I’m curious about the first several years of the festival. How and where did you find performance venues?
At the First Lutheran Church of Venice, Barbara Schwan had an annual four-concert series. The Denali Quartet performed a string quartet of mine there, and I started talking to Barbara about an annual festival. She was enthusiastic about the idea. I was extremely fortunate then to find several private donors who footed the bill for a two-concert festival in 2011.
How did composers, conductors, musicians, and ensembles respond to the festival?
I believe that all the L.A. musicians — players, composers, and ensembles — involved in the genre were very excited about the realization of HEAR NOW. It connects musicians and composers, and the idea of it being local in a globalized world was and still is a big plus.
What kind of audience did you attract then, in terms of race, gender, and age?
Classical music in general has a challenge with audience. At Disney Hall for the L.A. Phil, I’d say the average age is between 50 and 65. One of our main focuses is getting younger people into the innovative, out-of-the-box music that we are performing. To this end, we’ve hired a social media director, lowered ticket prices, gotten the call for submissions out to more places and online sites. We’re making some progress, but the culture is not moving in the direction of projects that demand a certain concentration to be appreciated.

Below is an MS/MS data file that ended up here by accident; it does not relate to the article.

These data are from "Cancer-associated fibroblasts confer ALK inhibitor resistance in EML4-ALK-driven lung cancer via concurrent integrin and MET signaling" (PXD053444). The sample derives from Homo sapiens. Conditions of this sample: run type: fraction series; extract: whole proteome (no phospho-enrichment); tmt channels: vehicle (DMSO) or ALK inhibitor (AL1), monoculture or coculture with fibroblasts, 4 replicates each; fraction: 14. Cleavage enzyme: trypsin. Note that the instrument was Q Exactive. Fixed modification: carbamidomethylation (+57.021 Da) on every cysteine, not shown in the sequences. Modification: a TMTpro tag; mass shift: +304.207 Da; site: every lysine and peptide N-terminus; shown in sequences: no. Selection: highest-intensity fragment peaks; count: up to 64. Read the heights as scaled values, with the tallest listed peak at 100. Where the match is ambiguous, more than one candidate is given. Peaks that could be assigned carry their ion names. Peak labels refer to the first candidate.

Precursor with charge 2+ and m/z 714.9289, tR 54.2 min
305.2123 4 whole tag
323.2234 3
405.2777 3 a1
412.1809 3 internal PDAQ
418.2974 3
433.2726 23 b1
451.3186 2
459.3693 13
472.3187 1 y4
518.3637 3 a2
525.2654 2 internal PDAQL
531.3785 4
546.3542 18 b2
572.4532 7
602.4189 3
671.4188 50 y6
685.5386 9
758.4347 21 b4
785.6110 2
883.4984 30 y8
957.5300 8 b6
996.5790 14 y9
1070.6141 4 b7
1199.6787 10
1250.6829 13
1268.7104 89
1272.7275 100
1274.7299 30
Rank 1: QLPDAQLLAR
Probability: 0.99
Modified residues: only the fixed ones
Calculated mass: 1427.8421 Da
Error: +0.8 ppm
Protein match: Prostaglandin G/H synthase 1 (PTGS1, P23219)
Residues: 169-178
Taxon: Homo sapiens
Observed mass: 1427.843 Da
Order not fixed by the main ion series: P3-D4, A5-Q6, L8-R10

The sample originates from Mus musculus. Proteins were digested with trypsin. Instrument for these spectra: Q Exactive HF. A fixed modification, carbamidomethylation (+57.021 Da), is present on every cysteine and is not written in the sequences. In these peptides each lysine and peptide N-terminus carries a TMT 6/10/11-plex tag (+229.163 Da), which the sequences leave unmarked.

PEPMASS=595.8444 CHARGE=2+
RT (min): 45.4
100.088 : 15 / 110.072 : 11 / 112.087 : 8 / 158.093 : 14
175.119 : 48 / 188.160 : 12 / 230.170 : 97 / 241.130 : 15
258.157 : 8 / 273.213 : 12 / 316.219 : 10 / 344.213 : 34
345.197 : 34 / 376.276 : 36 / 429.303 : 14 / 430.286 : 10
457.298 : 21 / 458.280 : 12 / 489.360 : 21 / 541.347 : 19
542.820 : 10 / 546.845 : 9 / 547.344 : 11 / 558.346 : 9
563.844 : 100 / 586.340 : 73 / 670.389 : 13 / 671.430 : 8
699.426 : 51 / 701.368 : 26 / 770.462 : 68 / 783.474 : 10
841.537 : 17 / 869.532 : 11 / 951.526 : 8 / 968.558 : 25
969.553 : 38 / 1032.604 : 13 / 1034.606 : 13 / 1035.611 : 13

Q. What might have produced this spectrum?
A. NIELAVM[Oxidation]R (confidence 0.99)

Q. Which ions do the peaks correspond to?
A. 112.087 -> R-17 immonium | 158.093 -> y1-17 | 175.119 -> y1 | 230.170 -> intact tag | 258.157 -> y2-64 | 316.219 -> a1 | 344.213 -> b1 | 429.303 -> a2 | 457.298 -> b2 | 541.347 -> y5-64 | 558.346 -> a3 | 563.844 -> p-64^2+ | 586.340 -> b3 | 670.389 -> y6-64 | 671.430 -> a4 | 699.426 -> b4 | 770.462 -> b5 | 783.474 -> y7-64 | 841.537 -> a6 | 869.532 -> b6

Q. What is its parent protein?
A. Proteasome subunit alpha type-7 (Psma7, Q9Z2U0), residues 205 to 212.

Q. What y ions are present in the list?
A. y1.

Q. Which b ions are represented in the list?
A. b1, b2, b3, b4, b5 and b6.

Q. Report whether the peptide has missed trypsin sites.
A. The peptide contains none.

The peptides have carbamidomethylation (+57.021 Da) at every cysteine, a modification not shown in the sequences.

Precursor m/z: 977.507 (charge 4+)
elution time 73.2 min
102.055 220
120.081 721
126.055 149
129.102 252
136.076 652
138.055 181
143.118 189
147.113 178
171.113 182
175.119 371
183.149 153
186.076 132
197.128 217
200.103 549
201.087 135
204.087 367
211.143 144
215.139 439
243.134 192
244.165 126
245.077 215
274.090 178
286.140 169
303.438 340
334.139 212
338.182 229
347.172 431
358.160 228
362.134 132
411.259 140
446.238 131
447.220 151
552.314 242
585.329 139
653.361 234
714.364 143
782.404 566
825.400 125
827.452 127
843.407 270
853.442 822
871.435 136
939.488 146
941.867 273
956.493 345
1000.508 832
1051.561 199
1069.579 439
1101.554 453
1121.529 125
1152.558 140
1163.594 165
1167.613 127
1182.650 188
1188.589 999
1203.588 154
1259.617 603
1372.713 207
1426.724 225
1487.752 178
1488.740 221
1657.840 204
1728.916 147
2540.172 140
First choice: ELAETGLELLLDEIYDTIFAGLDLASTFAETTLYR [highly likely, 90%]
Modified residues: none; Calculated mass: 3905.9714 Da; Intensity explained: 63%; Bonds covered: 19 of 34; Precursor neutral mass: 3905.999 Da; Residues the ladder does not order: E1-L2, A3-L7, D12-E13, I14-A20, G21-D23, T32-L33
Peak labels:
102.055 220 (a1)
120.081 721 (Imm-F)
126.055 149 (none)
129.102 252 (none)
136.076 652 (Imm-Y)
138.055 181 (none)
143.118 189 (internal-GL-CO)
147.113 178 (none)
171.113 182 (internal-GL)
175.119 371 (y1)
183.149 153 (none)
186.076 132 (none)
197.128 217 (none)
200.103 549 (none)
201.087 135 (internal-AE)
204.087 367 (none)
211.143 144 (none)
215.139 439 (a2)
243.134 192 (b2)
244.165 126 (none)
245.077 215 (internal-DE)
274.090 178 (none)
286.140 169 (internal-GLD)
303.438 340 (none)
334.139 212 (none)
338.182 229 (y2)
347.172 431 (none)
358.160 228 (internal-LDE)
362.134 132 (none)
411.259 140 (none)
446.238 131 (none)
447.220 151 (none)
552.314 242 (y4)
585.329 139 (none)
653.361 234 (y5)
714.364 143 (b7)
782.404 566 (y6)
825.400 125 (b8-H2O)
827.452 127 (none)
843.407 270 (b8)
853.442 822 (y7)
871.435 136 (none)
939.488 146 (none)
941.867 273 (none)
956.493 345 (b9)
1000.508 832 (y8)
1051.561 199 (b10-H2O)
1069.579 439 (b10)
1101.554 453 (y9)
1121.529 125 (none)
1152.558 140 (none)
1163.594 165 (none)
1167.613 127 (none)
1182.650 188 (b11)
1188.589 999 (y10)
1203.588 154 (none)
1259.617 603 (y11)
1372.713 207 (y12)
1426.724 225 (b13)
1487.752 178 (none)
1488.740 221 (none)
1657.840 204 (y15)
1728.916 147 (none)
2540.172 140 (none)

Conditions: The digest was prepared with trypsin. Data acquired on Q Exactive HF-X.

How did the press respond during those first years?
The Los Angeles Times has one classical music critic, so he’s stretched to his limits to cover a 10th of what is happening in the city. Also, the L.A. Phil — a truly wonderful orchestra — seems to have a privileged place with regard to getting ink. When they have covered the festival, critics have been quite positive about the stunning music we are making happen in Los Angeles.
How has the festival evolved since then?
From 2011–’13, HEAR NOW was a two-concert festival. In 2014, we began our collaboration with People Inside Electronics, adding an electro-acoustic concert to our two chamber music concerts. In 2016, we began our biannual collaboration with Neal Stulberg and the UCLA Philharmonia, which allowed us the opportunity to present orchestra music by L.A. composers. We pretty much fill the First Lutheran Church of Venice — a fabulous venue for us. Since Venice is all the way on the west side of Los Angeles, we are in conversation with several more centrally located venues. For the past three years, we have also been presenting festival concerts at Los Angeles City College and CSULA, and we are committed to getting the music out to as many venues in the L.A. sprawl as possible.
What musical values are you looking for in compositions performed in the festival?
We look for innovation and personal, exploratory approaches to musical material. We want music that’s taking chances, that expresses what it feels like to be alive in today’s world. Neo-Romantic and repetitive styles can be wonderful, but they evoke associations that are quite other from the quagmire of contemporary experience that HEAR NOW is musically investigating.